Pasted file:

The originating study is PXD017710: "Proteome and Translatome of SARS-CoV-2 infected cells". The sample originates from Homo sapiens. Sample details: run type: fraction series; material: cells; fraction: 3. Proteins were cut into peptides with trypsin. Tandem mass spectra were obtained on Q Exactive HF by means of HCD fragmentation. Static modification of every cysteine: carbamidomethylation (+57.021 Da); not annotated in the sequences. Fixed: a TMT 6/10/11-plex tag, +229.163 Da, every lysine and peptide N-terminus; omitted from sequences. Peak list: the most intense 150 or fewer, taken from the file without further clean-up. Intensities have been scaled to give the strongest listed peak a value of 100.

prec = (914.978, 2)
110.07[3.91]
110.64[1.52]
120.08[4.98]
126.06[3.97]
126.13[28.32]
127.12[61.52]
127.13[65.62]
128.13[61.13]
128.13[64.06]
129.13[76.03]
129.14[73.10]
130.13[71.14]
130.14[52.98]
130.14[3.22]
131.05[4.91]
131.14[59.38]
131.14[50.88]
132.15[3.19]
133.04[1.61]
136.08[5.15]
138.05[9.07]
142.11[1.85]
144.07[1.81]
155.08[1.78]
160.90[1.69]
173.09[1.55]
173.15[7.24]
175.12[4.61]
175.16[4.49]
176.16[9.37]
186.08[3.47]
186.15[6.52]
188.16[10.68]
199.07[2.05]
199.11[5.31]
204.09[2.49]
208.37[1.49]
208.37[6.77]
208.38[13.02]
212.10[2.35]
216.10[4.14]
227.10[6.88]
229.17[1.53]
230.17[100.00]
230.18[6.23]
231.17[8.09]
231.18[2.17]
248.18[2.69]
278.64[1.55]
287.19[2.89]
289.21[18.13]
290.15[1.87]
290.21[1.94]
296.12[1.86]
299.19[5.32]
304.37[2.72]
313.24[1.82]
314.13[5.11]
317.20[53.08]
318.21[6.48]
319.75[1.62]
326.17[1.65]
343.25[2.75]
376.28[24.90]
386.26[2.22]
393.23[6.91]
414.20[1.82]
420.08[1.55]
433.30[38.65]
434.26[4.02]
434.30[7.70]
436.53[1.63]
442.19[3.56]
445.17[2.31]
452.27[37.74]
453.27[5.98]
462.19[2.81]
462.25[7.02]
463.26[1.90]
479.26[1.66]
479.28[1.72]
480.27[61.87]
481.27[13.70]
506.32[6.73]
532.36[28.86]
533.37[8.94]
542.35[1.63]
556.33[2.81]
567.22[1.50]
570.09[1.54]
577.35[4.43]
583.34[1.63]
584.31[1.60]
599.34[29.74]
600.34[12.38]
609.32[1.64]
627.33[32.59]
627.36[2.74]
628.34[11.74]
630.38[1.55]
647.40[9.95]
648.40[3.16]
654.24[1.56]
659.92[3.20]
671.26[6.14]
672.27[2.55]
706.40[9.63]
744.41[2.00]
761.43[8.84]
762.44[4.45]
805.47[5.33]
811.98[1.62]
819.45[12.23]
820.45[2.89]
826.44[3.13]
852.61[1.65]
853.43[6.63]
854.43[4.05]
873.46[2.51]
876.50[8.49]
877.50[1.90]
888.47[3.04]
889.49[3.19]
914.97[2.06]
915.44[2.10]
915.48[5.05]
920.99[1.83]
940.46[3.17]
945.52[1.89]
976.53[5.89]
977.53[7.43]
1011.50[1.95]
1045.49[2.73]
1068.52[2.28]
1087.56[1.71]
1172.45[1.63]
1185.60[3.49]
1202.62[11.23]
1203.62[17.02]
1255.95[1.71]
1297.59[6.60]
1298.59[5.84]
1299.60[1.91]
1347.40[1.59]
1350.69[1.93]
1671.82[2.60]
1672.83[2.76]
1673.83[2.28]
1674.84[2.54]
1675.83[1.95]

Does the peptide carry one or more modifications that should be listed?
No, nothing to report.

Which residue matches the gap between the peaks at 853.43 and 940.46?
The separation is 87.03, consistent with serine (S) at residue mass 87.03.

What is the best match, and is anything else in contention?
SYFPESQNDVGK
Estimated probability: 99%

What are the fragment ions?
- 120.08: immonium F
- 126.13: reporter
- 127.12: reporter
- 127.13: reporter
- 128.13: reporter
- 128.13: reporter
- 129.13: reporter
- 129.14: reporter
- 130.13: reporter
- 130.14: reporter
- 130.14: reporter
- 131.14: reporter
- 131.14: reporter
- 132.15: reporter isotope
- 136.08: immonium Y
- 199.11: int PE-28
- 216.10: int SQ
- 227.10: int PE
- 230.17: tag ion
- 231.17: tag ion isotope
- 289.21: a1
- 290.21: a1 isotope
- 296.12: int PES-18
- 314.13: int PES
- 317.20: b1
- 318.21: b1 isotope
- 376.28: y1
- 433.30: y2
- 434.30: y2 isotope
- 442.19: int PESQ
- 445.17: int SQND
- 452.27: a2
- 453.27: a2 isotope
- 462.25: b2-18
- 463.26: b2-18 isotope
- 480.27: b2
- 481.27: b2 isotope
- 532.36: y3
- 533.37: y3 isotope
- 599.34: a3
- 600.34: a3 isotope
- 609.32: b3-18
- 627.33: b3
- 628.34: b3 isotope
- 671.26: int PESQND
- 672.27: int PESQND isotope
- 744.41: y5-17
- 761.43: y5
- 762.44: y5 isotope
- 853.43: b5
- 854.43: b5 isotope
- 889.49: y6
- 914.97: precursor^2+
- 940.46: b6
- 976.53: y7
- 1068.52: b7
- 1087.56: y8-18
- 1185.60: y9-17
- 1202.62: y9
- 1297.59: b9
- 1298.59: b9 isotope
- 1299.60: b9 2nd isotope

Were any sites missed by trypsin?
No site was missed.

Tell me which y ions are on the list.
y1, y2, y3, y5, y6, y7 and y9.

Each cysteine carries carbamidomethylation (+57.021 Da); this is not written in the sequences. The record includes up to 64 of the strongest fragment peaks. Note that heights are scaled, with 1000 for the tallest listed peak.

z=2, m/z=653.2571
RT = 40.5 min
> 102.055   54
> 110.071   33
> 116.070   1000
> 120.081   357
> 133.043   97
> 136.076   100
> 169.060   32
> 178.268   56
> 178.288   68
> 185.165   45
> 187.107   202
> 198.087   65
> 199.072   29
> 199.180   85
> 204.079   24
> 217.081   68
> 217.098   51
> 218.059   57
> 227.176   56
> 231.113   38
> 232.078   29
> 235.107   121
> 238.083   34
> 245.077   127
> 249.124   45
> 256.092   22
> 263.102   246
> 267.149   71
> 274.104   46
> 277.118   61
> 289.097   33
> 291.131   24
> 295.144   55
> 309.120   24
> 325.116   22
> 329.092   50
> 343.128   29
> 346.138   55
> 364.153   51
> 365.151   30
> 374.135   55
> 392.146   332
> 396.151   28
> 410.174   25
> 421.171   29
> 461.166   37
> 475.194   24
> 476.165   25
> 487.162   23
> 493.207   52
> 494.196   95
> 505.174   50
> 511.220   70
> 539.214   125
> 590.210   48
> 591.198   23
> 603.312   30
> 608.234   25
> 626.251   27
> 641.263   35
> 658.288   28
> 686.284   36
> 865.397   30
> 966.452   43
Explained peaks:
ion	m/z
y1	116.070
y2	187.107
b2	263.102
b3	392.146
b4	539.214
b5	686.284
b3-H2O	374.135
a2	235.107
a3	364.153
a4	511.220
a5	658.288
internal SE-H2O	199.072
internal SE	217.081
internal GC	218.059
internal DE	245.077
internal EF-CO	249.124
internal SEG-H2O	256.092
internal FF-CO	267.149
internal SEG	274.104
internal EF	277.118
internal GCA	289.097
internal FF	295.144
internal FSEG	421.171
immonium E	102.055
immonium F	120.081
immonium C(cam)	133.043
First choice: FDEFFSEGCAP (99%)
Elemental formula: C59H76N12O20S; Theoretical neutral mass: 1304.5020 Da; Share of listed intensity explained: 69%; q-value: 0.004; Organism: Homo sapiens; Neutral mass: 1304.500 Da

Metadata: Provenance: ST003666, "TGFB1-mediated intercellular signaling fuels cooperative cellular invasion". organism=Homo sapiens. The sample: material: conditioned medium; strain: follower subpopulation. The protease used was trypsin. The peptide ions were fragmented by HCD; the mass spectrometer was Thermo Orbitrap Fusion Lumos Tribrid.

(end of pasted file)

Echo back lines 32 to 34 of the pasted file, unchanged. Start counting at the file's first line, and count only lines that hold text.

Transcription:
176.16[9.37]
186.08[3.47]
186.15[6.52]